What Determines The Price of Bitcoin?
- 2 mins
Buying bitcoin is different from purchasing stock or bonds because bitcoin is not a corporation. Unlike investing in traditional currencies, bitcoin is not issued by a central bank or backed by a government, so monetary policies, inflation rates, and economic growth measurements that typically influence the value of currencies do not apply to Bitcoin.
Contrarily, the price of Bitcoin is influenced by the following factors:
__Supply and Demand __
Bitcoin protocol allows the creation of new coins at a fixed rate. The introduction of new bitcoins happens when miners process blocks of transactions, but this rate is designed to slow down over time.
In 2020, the bitcoin halving took place. The halving is an event that sees miners receive 50% of the bitcoin mined. This event tends to limit the supply of bitcoin generated and in return demand goes up.
Also, the number of Bitcoin allowed to exist by the system may impact its demand. As of September 2022, Bitcoin reached a supply of 19.1 million out of 21 million pegged to be ever available, representing 91.2% of all bitcoin that will ultimately be made available.
While bitcoin may be the most well-known cryptocurrency, there are hundreds of other tokens vying for user attention. These are referred to as “altcoins” or “alternate” coins.
While bitcoin is still the dominant option concerning market capitalization, altcoins including Ethereum (ETH), XRP, bitcoin cash (BCH), Litecoin (LTC), and EOS are among its closest competitors as of January 2020. Fortunately for bitcoin, its high visibility gives it an edge over its competitors.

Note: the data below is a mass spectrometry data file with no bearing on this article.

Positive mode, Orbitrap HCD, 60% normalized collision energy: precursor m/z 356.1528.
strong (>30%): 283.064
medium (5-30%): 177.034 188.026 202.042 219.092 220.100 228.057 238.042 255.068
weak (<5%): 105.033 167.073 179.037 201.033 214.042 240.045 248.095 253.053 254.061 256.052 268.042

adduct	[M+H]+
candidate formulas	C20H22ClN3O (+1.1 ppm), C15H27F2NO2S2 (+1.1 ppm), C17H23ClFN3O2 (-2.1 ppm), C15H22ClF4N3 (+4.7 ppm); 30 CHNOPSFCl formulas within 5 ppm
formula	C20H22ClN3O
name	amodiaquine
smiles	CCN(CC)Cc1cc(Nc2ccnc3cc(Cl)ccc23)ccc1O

__Cost of Production __
While bitcoins are virtual, they are nonetheless produced products and incur a real cost of production - with electricity consumption being the most important factor by far. Bitcoin mining as it is called relies on a complicated cryptographic math problem that miners all compete to solve - the first one to do so is rewarded with a block of newly minted bitcoins and any transaction fees that have been accumulated since the last block was found.
What is unique about bitcoin production is that, unlike other produced goods, bitcoin's algorithm only allows for one block of bitcoins to be found, on average, once every ten minutes. That means the more producers (miners) that join in the competition for solving the math problem only have the effect of making that problem more difficult - and thus more expensive - to solve to preserve that ten-minute interval.
__Availability on Currency Exchanges __
Similar to traditional currency exchanges, these Crypto exchanges let investors trade cryptocurrency/currency pairs (e.g. BTC/USD or bitcoin/U.S. dollar).
The more popular an exchange becomes, the easier it may draw in additional participants, to create a network effect. And by capitalizing on its market clout, it may set rules governing how other currencies are added. Bitcoin’s presence on these exchanges implies a level of regulatory compliance, regardless of the legal grey area in which cryptocurrencies operate.
Bitcoin relies on developers and miners to process transactions and keep the blockchain secure. Software changes are consensus-driven, which tends to frustrate the bitcoin community, as fundamental issues typically take a long time to resolve.
The issue of scalability has been a particular pain point. The number of transactions that can be processed depends on the size of blocks, and bitcoin software is currently only able to process approximately three transactions per second. While this wasn’t a concern when there was little demand for cryptocurrencies, many people worry that slow transactions will push traders towards competitive cryptocurrencies.
The community is divided over the best way to increase the number of transactions.
Now that you understand the variables that contribute to the pricing of Bitcoin. You can now join the league of crypto enthusiasts, and make your first Bitcoin purchase with Patricia. Create a free account now to get started.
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